Ideas + Insights

4 branding rules to break. Right now.

Tess Robinson

Branding can be a labyrinth to figure out, especially when you’re fairly green in the game. Logos, taglines, marketing plans, strategies, social media — there’s a tonne of stuff to navigate, and a set of rules that typically apply to go along with it. Rules are a general given in life; Don’t cross until the little green man is showing. Wear a helmet when you’re riding a bike. Always swim between the red and yellow flags. I, personally, the stickler for rules that I am, follow all these rules. But I am well aware I am the exception. For most people, rules are made to be broken. And so for all you rebels out there, this one’s for you.

    One of the biggest lies in branding (especially for start-ups) is that you can fall in the trap of wanting to please everyone. To follow in the footsteps of Apple/Nike/insert-cult-brand-here. To win over every single person to buy your product and love your brand. Sure, wide reach and appeal is a great goal, and for some products and services, a large and varied target audience exists. But, if you’re trying too hard to accommodate both the tween girl, and her 40 year old father, also her older 25 year old sister and the sister’s boyfriend’s cat, you’re going to get yourself into a mess. It’s ok to pick one style, or one person and run 100% in that direction. Most likely you’ll end up with a much clearer end brand that way.
    It’s a classic. We all scroll through Instagram and Pinterest and lust over that latest brand that’s come out and is so. cool. It’s the colour of the season and it’s in all the right fonts. The model of the moment is Insta storying the bejeebus it and all of a sudden we really, really want our brand to be just like that one! The people will love it! It’s so now! There’s the trap right there. If your brand is cool now, probably means in 12 months, it will not be. There’s a fine line between trendy and dated, and you wanna get as far away from the line as possible. Your brand has to be your brand, timeless, speaking to your target audience. It’s more than likely that what’s currently trendy might not actually align with your brand values.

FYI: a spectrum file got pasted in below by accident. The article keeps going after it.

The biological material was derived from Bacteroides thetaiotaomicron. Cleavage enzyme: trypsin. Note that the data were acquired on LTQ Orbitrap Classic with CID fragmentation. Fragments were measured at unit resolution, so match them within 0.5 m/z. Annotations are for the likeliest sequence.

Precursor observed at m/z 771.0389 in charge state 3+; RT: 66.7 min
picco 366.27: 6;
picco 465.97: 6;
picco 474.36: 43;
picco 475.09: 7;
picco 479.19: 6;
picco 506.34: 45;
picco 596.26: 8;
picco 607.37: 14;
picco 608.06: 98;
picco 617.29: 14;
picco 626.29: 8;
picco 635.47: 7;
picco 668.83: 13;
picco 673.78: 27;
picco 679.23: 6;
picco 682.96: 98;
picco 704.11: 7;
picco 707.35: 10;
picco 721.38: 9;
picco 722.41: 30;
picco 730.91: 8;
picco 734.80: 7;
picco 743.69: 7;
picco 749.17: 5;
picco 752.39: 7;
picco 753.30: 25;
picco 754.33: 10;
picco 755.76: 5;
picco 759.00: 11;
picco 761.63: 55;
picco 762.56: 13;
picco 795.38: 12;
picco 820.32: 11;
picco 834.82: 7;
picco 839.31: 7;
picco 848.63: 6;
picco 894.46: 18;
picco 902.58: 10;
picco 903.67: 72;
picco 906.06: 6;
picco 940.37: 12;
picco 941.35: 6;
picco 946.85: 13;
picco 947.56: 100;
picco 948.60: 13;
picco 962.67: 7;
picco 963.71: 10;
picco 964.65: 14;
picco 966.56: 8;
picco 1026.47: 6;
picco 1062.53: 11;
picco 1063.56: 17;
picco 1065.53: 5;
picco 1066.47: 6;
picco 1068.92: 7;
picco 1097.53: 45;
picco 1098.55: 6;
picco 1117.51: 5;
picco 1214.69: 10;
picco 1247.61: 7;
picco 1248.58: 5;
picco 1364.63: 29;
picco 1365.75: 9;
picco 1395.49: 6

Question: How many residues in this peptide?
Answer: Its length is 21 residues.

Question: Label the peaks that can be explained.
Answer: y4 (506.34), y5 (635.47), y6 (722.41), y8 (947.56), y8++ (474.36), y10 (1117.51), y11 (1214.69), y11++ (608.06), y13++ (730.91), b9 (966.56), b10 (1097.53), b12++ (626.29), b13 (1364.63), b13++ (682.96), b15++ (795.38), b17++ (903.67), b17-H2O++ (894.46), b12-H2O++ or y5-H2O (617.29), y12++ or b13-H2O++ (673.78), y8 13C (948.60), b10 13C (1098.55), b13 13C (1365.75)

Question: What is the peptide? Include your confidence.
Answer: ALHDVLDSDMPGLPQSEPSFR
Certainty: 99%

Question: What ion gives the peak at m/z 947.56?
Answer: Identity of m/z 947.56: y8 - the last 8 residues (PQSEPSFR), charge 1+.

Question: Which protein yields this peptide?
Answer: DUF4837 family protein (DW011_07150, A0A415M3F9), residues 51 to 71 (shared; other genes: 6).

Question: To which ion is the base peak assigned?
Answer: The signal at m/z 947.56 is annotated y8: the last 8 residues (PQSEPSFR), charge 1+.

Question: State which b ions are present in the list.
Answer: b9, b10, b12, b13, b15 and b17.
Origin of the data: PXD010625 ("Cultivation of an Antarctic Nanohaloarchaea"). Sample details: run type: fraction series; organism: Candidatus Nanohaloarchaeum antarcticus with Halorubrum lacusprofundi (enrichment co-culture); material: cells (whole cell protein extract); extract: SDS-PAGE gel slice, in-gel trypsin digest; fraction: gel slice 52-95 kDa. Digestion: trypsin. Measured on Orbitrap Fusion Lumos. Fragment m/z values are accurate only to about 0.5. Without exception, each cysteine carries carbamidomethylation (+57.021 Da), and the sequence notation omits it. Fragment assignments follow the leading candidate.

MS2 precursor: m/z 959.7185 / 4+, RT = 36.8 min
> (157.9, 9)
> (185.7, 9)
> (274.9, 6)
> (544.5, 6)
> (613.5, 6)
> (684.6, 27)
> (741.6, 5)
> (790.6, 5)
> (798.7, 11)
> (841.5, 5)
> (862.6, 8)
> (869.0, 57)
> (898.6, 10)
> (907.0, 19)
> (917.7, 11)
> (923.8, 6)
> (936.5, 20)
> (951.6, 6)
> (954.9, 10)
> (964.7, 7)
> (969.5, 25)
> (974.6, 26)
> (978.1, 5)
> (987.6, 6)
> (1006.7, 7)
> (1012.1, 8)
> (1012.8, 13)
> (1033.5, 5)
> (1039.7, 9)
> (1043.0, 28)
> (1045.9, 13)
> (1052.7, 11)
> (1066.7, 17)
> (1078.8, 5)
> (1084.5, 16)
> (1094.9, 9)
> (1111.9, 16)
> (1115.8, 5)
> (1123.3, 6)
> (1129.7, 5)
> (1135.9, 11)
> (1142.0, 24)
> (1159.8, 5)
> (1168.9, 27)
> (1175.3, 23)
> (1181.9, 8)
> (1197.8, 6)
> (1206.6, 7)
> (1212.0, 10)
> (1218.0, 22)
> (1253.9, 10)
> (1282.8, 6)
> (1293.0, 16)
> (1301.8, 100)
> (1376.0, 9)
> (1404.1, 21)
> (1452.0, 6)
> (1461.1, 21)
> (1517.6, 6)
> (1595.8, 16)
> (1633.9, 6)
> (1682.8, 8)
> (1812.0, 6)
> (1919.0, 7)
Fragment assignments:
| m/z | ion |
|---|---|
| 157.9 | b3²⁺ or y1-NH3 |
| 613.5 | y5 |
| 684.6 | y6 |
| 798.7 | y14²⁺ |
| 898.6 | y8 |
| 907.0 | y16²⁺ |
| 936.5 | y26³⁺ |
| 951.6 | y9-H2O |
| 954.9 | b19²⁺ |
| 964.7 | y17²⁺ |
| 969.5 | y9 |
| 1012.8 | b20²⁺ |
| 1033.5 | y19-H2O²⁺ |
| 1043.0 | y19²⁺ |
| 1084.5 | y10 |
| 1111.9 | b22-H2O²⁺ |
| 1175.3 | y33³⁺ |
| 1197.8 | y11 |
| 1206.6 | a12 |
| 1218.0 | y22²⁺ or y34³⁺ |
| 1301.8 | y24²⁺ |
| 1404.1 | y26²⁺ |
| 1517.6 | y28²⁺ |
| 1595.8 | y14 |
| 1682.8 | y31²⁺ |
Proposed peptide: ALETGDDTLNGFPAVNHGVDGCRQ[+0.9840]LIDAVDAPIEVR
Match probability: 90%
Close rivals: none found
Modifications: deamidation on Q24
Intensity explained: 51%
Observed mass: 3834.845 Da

Pretend your logo is like the leading lady in a film. It’s beautiful, it’s well crafted and it’s the absolute hero of the story. But imagine the movie without the dorky-but-kinda-cute boy next door, the fun-loving best friend and the overbearing mother? Every hero needs their supports, and this goes for your logo, too. A big rule of branding is that the logo is the feature, and hear us right, we are all about a beautiful logo being centre stage. However, we’re just as into your brand fonts, icons and patterns to really make that brand sing. We all love getting mail, especially a package. Imagine opening the mailbag to a beautiful box, with a logo all over it. Inside the box is a printed tissue paper (logo on repeat) sealed with a sticker of the logo. Once you rip this open, there’s a thank you card with a big logo on the front and you get to the product and there it is again, the logo! You get our point right? The logo is important, but it’s not the be all and end all.
    It’s a beautiful notion isnt it? You find your perfect designer at the perfect time when you have the perfect budget and boom! Brand for life. As fairytale as it is, we have found that a large part of what we do are brand-refreshes. Sometimes you need to let go of parts of your branding to further your brand. Maybe a new logo, maybe just cleaning up your elements and making everything consistent. Whatever it is, your loyalty should lie in making your brand it’s best, not to holding onto it’s logo just ‘cause.

Related articles


Can someone please just make me feel something?

If you’re a brand builder of any kind, it is your job to redefine the laws of.


7 things great brands do.

If I had a dollar for every time a new client of ours submitted ‘Apple’ as their.


Why building a business in your 20’s is the best idea ever

Building a business in your 20's is the best idea ever. Hear from Tess as she lays.